Steven Weeks was not a particularly prolific filmmaker, but I, Monster was his first production and probably his best-known credit except perhaps for 1983’s Sword of the Valiant. I, Monster was produced by Amicus, the main rival to Hammer (although there was actually a lot of crossover between the two companies.) It’s a version of Dr Jekyll and Mr Hyde, but for unknown reasons the lead character’s names was were changed to Marlowe and Blake, although some of the other characters’ names remained the same. Around the same time, Hammer did Dr Jekyll and Sister Hyde, so that might be the reason, since the two firms were always in competition. Other reports suggest that the names were changed to keep the twist in the tale from the viewing public.
Christopher Lee had been in Hammer’s 1960s version, playing one of the secondary roles, but in Weeks’ production he has the lead. Most people know the general story of the doctor/scientist who tests a drug on himself and becomes his evil alter ego, who turns out to be a murderous monster. Here, his lawyer friend Utterson believes that Blake is blackmailing Marlowe, which of course isn’t possible since they are the same person.
The movie is actually pretty decent, although it has a couple of major flaws. One of these is that Weeks is just not a great director, but all of the usual go-to directors for Amicus or Hammer had turned the project down for some reason, leaving a neophyte in charge. In addition, it was intended to be shown in 3D using the ‘Pulfrich Effect,’ a weird version of 3D that never really became a thing. It has a really odd look to it as a result, and despite coming in at around just 80 minutes there are problems with the pacing. They also ran out of money before the project was finished, so it does feel sort of incomplete.
The film’s best point is that as always, Christopher Lee is really great in the movie. It’s a role that he was born to play, as he gets to do the straight part and also chew the scenery as the doctor’s evil side. Mike Raven co-stars. Raven was a very popular DJ in the ‘60s who brought a lot of Black music to the UK. Raven was also really into the occult, and had been an actor much earlier in his career. Around 1971, he decided to return to film acting in horror movies. His first part was in Lust for a Vampire, one of the Hammer lesbian vampire movies, but he was overdubbed for that and decided to not work for Hammer again. He crossed the street to Amicus to do this role. He’s fine, although he’s not an especially good actor. Peter Cushing appears as Utterson, and is of course pretty good. Cushing was always reliable, but from all accounts he really did not enjoy making this film. Lee runs circles around him in the movie.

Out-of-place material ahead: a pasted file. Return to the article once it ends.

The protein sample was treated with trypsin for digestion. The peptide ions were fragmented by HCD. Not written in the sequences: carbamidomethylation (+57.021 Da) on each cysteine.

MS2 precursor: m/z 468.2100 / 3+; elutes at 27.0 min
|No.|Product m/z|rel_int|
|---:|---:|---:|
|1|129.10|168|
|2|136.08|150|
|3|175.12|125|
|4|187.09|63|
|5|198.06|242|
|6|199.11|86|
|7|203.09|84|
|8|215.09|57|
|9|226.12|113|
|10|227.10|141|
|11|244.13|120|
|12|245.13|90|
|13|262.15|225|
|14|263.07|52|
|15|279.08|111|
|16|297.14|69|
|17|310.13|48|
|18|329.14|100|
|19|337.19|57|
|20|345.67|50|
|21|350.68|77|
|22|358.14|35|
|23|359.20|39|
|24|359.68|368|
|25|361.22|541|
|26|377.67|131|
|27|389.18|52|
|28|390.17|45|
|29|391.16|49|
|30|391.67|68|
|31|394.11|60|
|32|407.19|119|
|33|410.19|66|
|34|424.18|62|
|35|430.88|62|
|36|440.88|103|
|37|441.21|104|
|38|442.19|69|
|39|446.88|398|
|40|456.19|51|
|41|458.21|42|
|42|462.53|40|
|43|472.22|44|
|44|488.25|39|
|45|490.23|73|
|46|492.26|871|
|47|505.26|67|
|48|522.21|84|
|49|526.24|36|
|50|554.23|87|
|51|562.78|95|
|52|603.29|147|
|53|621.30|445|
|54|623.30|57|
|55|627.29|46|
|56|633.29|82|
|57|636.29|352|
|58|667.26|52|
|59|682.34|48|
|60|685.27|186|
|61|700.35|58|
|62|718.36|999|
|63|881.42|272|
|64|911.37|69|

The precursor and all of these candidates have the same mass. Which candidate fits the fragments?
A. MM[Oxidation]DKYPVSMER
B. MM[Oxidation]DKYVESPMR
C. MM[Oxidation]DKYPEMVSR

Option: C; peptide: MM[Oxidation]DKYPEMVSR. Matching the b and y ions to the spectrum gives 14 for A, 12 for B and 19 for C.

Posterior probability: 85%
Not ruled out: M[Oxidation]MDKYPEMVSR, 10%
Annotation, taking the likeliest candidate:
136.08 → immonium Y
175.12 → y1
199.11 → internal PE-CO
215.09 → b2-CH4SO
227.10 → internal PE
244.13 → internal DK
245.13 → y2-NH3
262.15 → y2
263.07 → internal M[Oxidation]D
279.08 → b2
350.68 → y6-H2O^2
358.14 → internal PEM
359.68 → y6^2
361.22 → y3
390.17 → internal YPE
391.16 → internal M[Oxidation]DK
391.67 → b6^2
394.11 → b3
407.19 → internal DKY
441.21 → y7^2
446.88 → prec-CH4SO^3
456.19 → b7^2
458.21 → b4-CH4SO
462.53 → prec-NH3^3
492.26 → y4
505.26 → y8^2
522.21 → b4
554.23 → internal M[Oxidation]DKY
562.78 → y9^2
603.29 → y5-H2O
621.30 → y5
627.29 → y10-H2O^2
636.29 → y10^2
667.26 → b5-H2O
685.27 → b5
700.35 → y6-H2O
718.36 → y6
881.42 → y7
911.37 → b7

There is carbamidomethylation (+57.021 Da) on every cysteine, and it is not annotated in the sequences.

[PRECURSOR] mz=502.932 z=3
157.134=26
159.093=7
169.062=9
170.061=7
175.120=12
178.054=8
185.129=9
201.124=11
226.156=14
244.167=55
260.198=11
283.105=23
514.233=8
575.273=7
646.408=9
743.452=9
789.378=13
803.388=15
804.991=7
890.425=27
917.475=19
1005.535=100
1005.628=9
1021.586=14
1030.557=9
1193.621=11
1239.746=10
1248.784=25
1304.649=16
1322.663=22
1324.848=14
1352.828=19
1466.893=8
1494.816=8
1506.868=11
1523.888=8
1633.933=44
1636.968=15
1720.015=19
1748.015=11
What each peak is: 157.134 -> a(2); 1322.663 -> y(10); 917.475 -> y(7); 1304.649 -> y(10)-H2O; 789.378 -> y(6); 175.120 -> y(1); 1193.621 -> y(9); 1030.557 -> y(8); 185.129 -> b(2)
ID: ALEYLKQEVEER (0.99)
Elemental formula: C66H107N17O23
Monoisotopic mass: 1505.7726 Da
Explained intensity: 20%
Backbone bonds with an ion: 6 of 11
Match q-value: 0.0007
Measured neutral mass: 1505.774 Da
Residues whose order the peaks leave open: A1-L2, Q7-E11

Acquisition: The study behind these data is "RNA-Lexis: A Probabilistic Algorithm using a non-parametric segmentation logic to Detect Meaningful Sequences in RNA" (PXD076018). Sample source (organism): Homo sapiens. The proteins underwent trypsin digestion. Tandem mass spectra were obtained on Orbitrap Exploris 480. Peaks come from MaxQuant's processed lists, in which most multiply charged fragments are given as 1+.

It’s a fairly faithful adaptation of Robert Louis Stevenson’s original story, but streamlined for film. There are plenty of extras on the disc, which includes two different cuts—a 75-minute theatrical cut and an 81-minute extended version. I watched the longer one and can’t imagine what was cut out. There is a commentary track from Weeks and another from 2005 with film historian Sam Umland; an audio interview with the film’s editor Peter Tanner, which also serves as an alternative commentary track; an interview with composer Carl Davis; an introduction to the film by Steven Laws (who has provided introductions for most of the Amicus films re-released by Indicator); archival video of Weeks being interviewed by Laws at the 1998 Manchester Festival of Fantastic Films; and an archival interview with Milton Subotsky, the film’s producer and screenwriter, that’s over three hours in length. Also here are the UK and US theatrical trailers, a Kim Newman/David Flint trailer commentary, and an image gallery. The accompanying booklet includes an essay by Josephine Botting, an essay on I, Monster from Subotsky, another archival interview with Weeks, and an overview of the contemporary critical response. That’s about as stacked of a disc as you can possibly get!